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Old 01-26-2013, 02:16 AM   #1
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Where to begin

I inherited a salt water tank from my father in law. While he battles cancer. The tank is in disarray, lots of green and what looks like red algae and fish and other organisms that don't look happy. I am not sure what all the gizmos and do dads he has are for or what they do in his tank so ill take pictures and hopefully you guys can help me figure out what does what and how to get this tank back in good repair.

Just wanted to get thoughts on where to begin. Thanks!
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Old 01-26-2013, 05:22 AM   #2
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Hi gymmic, sorry to hear about your farther in law.
Snap a few pic of your setup and hopefully we will be able to talk you through a few things you need to do and explain what is what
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Old 01-26-2013, 08:17 AM   #3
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I'd call around to some local fish stores and see if they could do a house call and come give you some pointers , I know I'd really appreciate it .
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Old 01-26-2013, 08:17 PM   #4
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Get some pics up and people can tell you what everything is.

I'd ask him what he was doing to maintain the tank. How often did he do water changes and whatever else.

I'd take a sample of water to a LFS and see what the parameters are. If nothing was being done, then there are likely high Nitrates, which would mean water changes are needed. The tricky thing with that could be if the tank has not been maintained for a very long period of time. Fish can sometimes adapt to toxic water and getting them better water can cause problems ( think I heard to someone here refer to it as old tank syndrome.

First things first...get pics and get water tested...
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Old 01-27-2013, 11:53 AM   #5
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Here are some of the photos. Last water change was 5-6 months ago. Very little maintenance has been done in that time.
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Old 01-27-2013, 12:12 PM   #6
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You have what looks to be a very nice tank on your hands. I don't think it looks too bad for 6 months of no maintaining. The red algae is coralline algae which is ok. Ill let the salty experts chime in with some real advice. Congratulations on your new tank and I'm sorry for your father in law. Hope you get everything squared away and can enjoy your new "world"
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Old 01-27-2013, 12:20 PM   #7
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Thanks so much for your posts. I appreciate your willingness to help!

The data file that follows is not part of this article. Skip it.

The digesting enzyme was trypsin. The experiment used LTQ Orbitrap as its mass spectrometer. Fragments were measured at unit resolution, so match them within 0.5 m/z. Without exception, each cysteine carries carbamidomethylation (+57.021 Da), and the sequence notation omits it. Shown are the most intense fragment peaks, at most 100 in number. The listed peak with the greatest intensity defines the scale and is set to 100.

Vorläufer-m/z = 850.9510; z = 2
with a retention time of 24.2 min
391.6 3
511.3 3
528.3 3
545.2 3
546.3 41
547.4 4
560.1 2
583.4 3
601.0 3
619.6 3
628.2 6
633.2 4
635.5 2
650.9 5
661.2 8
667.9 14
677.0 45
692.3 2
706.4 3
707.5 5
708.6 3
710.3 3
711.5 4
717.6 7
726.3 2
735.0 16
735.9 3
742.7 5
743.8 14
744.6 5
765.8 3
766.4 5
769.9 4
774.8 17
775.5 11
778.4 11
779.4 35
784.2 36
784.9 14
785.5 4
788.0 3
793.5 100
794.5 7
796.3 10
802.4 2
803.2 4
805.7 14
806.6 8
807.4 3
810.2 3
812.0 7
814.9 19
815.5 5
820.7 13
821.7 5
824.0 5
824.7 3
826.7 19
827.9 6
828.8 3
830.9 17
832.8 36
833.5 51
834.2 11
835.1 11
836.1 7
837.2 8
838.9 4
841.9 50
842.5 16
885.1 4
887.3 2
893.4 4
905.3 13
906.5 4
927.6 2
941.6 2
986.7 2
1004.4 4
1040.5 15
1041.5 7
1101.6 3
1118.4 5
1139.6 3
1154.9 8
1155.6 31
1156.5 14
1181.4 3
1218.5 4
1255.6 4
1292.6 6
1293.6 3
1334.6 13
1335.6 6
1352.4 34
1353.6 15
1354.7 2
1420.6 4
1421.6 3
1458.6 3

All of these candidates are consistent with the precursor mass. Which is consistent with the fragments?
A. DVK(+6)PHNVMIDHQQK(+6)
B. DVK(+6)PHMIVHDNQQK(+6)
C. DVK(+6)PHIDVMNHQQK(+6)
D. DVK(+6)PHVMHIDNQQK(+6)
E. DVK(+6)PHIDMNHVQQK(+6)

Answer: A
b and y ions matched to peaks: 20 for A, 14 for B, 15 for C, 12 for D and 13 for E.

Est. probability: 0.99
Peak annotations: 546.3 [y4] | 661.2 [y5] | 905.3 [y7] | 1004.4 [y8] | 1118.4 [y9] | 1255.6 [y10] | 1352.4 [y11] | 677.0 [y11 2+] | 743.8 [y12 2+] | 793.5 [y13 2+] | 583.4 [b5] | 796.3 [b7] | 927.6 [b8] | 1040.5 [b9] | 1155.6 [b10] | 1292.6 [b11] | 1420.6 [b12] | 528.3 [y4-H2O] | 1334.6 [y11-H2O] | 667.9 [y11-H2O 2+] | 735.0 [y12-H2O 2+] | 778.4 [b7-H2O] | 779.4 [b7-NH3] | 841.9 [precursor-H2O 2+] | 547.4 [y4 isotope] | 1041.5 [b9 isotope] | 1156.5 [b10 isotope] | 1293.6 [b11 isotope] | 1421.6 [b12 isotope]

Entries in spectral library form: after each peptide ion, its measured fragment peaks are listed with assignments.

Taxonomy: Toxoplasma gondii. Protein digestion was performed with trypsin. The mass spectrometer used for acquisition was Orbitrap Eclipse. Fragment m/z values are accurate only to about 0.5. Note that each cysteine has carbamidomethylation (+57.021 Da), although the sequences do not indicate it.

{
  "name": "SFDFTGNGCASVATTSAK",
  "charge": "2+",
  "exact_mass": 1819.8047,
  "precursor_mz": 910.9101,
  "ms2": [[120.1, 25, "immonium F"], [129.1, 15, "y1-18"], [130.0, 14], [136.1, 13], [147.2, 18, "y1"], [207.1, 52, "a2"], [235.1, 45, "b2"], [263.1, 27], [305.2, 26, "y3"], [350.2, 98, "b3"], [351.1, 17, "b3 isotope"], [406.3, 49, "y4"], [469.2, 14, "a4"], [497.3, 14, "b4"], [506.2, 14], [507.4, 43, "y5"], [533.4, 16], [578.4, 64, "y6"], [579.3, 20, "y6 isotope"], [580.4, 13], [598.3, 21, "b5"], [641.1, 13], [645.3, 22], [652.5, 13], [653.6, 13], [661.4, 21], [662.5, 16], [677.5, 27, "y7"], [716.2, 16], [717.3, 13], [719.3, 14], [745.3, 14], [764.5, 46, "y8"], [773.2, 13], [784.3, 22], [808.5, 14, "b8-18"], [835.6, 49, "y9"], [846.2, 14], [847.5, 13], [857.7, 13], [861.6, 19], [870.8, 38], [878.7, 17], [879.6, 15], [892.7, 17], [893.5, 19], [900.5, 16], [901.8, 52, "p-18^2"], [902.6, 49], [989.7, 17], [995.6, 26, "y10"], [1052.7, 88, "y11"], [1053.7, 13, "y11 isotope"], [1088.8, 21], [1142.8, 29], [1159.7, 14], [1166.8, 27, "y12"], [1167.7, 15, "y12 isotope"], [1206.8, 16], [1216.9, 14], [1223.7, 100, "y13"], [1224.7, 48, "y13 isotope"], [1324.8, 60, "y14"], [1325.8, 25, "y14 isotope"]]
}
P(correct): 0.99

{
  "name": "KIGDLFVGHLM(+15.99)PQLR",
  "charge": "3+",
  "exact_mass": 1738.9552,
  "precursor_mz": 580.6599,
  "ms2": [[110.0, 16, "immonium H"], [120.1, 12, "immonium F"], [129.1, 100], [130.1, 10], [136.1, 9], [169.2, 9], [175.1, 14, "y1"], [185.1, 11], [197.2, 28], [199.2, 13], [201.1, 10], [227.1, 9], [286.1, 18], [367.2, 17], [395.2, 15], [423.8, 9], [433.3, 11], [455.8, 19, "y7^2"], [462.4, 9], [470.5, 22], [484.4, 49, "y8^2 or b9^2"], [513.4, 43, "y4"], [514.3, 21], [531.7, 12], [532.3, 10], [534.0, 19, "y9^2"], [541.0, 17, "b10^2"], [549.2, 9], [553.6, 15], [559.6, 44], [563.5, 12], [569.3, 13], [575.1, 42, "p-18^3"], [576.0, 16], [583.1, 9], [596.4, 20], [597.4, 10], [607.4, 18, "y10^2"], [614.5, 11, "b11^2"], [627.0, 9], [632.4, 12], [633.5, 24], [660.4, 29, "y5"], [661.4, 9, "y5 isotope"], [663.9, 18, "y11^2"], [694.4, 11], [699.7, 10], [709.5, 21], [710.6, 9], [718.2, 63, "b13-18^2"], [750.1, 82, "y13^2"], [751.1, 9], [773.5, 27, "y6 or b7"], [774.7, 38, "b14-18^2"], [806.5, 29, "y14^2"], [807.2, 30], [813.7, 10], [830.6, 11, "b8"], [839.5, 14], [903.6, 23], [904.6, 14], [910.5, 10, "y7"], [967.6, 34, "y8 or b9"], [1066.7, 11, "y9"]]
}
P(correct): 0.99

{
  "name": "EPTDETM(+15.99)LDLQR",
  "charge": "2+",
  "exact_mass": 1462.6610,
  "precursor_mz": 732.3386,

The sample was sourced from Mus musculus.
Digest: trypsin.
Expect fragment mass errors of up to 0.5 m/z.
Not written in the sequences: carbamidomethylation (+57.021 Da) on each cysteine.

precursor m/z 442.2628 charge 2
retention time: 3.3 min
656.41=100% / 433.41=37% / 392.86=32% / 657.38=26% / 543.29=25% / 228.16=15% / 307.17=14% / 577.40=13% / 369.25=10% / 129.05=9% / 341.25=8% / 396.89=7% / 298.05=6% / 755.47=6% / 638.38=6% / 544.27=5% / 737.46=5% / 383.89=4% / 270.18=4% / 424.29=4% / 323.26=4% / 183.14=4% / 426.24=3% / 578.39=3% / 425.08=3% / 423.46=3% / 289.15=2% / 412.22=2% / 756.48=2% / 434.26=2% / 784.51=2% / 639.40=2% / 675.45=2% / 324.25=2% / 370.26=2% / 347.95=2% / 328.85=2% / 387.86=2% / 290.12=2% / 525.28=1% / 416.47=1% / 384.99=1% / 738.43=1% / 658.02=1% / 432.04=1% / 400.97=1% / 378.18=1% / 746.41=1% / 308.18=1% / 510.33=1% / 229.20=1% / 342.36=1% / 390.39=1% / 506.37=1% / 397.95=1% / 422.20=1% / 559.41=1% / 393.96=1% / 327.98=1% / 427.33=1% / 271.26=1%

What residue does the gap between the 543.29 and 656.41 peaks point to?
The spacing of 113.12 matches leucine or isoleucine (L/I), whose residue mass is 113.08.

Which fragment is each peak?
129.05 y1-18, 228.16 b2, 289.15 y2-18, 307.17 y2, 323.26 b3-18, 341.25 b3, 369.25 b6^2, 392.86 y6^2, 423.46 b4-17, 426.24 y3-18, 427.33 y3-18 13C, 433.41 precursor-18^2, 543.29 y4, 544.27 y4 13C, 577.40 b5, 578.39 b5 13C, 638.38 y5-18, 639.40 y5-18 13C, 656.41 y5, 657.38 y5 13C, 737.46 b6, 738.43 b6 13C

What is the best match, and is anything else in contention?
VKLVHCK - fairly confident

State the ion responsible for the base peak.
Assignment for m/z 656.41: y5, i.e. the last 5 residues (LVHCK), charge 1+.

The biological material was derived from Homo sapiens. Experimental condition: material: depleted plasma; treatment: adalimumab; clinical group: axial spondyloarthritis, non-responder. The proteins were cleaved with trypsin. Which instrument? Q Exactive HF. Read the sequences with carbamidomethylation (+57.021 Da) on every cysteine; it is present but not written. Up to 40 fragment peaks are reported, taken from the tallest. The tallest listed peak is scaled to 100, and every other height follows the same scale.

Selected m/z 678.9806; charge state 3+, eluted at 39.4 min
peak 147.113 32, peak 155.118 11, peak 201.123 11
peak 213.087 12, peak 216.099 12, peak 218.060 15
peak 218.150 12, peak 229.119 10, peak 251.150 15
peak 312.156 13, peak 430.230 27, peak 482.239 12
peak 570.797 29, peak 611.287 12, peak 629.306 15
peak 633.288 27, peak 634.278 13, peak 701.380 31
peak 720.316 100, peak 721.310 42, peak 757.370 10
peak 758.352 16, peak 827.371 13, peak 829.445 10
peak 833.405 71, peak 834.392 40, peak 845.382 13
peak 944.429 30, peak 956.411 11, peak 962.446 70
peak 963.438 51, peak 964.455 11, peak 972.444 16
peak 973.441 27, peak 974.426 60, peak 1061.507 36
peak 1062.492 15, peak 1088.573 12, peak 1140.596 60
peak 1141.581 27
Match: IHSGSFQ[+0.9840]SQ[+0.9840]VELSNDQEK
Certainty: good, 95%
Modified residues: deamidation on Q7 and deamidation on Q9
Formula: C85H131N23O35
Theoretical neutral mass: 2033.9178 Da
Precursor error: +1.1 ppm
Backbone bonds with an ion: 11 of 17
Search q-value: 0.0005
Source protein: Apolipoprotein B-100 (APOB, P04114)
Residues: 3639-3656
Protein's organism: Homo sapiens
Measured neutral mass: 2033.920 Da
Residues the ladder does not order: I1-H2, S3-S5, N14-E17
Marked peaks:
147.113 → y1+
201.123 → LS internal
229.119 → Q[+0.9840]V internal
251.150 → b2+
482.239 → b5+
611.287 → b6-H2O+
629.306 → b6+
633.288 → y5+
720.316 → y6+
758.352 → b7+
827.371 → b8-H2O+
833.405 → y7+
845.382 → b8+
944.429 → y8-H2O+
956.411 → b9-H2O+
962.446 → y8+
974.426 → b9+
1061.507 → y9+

Here is what I know so far. The tank is a 65 gallon tank. The tank at the bottom is supposed to be a refugium? But it filters the water too? Not sure how that works but, the water drops from the tank down to the smaller tank, and then it gets pumped back up.

There is a lot of red and green algae in the refugium tank and the red algae forms almost like a carpet effect on the sand in the main tank. Not sure if that's healthy or not, but I've never seen in in nice tanks so I'm assuming its not.

The tank evaporates water pretty fast, we have to add 2-3 gallons of RO water every week. The water is dripped in.

There is supposed to be a protein skimmer In the smaller tank he said but something broke and he's getting that fixed. The tank was in the shape it's in now with the skimmer in place. Not sure if that information helps or not. I am not 100% sure of what the skimmer is supposed to do or how it helps the environment.

I will try to get to a LFS today and get the water tested to get a baseline on the tank. I will post the findings as soon as I am able to.

Thanks!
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Old 01-27-2013, 12:27 PM   #8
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The algae in the refugium is fine. I would get some salt and start doing 20% water changes, vacuuming out any loose algae in the main tank taking care to not vacuum out any sand or critters.
Water changes will replace trace elements and get a lot of the pollutants out.
Do you know how to do a water change safely on a salt water tank?

You must mix the water and salt in a different container. Use a power head and a heater if possible to get it up to temp. I would allow it to mix for a few hours at least. Overnight is ideal.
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Old 01-27-2013, 01:19 PM   #9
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Wow...looks way better than I was imagining it would. If you are going to take this tank over, I would invest in a good test kit and refractometer. That way you can test your own water. Being a reef tank, you will want good water parameters.